One of the favourite topics of all times. And with good reason. Thailand and Cambodia are no exception to the rule. Actually, they are way beyond the rule.
It’s 2:00pm and I arrive home from work.
It’s starting to feel chilly outside as autumn approaches gently into the Mediterranean. I have decided just two weeks ago that fresh vegetables and fruits are the best option to my diet, obviously, and that I would try a little experiment: living without a refrigerator. After all, they are to be eaten soon enough before they go rotten. I might even be able observe their *actual* and natural path, not extending their life with machines.
Week #1 seems easy-going. I am not going hungry and my diet feels great. Cooking is easy, tasty and nice. I even begin to sense a nice aroma around my tiny narrow kitchen: the smell of fresh fruits in the air. Citrics, bananas, kiwis. All inviting me to a nice breakfast as I wake up to the alarm every day.
Week #2 makes me feel something though…something that makes the house feel like lacking a homie beat. But it’s fine. Just a quirky thought. It gets me thinking about all the appliances we’ve been learning to use within the years. I wonder too if my electricity bill will be marked by this experiment. I should keep going then and find out at the end of the month when the next bill comes through my mail box.
-“Two more weeks. Let’s make it a month and see what happens. You can do this, Mariana!”
Asia changed something inside me.
Made me think, rethink and value different things. Which consequently made me feel lighter and happier inside. The no-fridge experiment is clearly related to this. Might come to no surprise to some, but I wonder how many people have ever thought of this and *ACTUALLY* tried it. When most people might think Why?, I think to myself Why not?.
I have found myself in the *new* experimental kitchen craving Thai soups with quite some frequency.
With the fresh aroma there is now all around – garlic, ginger, tomatoes, sweet peppers, cilantro and tender onions – I decide to put my hands to work and into some cooking creativity: in search of those flavours I still have saved in my mind and tastebuds from the exquisite soups I enjoyed in Thailand and Cambodia. I might even get cocky and try to cook some Khao Soi (traditional dish from Chiang Mai, Northern Thailand) and beyond.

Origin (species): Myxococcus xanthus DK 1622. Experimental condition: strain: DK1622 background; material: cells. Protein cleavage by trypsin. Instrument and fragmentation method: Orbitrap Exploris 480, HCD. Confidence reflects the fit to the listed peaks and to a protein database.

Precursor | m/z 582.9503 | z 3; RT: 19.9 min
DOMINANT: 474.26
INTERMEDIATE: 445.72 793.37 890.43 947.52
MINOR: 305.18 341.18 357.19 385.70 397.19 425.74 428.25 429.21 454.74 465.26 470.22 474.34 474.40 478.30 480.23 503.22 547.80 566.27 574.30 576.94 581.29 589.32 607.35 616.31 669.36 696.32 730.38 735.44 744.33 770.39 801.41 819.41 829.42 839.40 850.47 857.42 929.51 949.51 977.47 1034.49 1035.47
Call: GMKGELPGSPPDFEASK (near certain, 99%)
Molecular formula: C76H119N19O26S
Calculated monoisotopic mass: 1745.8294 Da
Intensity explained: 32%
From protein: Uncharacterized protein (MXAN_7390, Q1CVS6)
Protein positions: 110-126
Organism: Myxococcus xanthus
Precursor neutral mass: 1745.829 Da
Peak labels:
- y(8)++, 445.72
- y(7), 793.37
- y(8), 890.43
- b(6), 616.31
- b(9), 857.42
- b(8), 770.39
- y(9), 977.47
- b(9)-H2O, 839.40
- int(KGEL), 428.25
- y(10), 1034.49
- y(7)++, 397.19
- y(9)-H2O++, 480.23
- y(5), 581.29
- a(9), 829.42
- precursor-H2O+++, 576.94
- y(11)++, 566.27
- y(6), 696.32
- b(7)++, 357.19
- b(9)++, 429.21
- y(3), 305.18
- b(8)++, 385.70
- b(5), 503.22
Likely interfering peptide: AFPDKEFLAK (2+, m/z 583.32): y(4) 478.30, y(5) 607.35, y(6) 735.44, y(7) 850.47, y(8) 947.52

I feel relaxed and thoughtful.
Every time I am in my flat and I suddenly feel Thailand inside me (because it flows just like that), I find myself feeling light and smiling, not with my mouth but with my entire body: a body smile. The feeling is outstanding. Days keep passing by and I feel it even more and more every time.
I walk into the kitchen and fill a pot with water.
Next, I grab ingredients from my fresh-vegetable bowl on the tiny cornered cupboard. Everything so fresh. I move them towards my nostrils and take a deep breath. This smell wouldn’t be possible *at all* if these products were coming from inside of a cold fridge. I know that now.
My instincts and memories take me through a path where my hands take control and walk alone into a recipe in my head as I can recall from the aromas and flavours. I add a few ingredients here and there. Spices, lots of them too.
And of course: sugar and smashed peanuts. The top two ingredients catching my attention everywhere in Thailand.
-“Wait, what? Sugar into the soup?”
One of the most memorable things in the drawer of my food memories. Aaah, this feels nice indeed.
Soup is ready now!
After doing this several times at home in Barcelona, I understand now when Jodi (soup expert and travel writer at Legal Nomads) said, when talking about french fries and comfort food, that soup IS her comfort food. Yeh, I can now see why. I am starting to feel the same way.
I grab a bowl and the serving ladle, gently taking a few spoonfuls of my homemade soup into the bowl. With sugar of course!
I am now ready to sit on my couch, comfortably and mindfully while I transport myself to a humidly sunny afternoon of October in Chiang Mai. I land at a small place down into an alley, where a few plastic tables are sitting on the side of the road and where an old lady in a blue dress and old plastic sandals is sitting behind her cooking-metal-car, hiding from the sun under a huge and dirty outdoors umbrella.
Smells like soup all around, like cilantro and lemon and spice. It’s warm and the sun is hitting hard. I smile to the old lady as I point to the ingredients for my soup. It’s quite simple every time. She’s nice and smiles back at me. She speaks no english and I speak no thai, but we manage to have an entire conversation as she cooks me the food she is used to cook from her entire life. To me it’s a whole new world and it feels great to be there, watching her doing her usual thing as she goes unnoticed, mindlessly.
I keep taking small sips off my bowl.
A ray of light hits me on the face, just to bring me back to my couch in Barcelona. I take one more deep breath and smile.
It’s quiet and lunch time was just glorious.
There’s still some more soup remaining in the kitchen, which I will carefully save for tonight or tomorrow (even better, as grandmas use to say, if soups are left to get a bit old until the next day).
I have no fridge so I have nowhere to put my soup away. But there’s no need. Everything is working fine just like this and tomorrow my thai soup attempt will taste even better. Maybe it will take me again into a different alley-kitchen around Chiang Mai, or Bangkok, where a nice old lady will be cooking and sharing a meal with me as we enjoy the sun or the rain or the clouds together.
For some more inspiration, check out the next slideshow with amazing foodie images from Thailand and Cambodia. | October 2014 |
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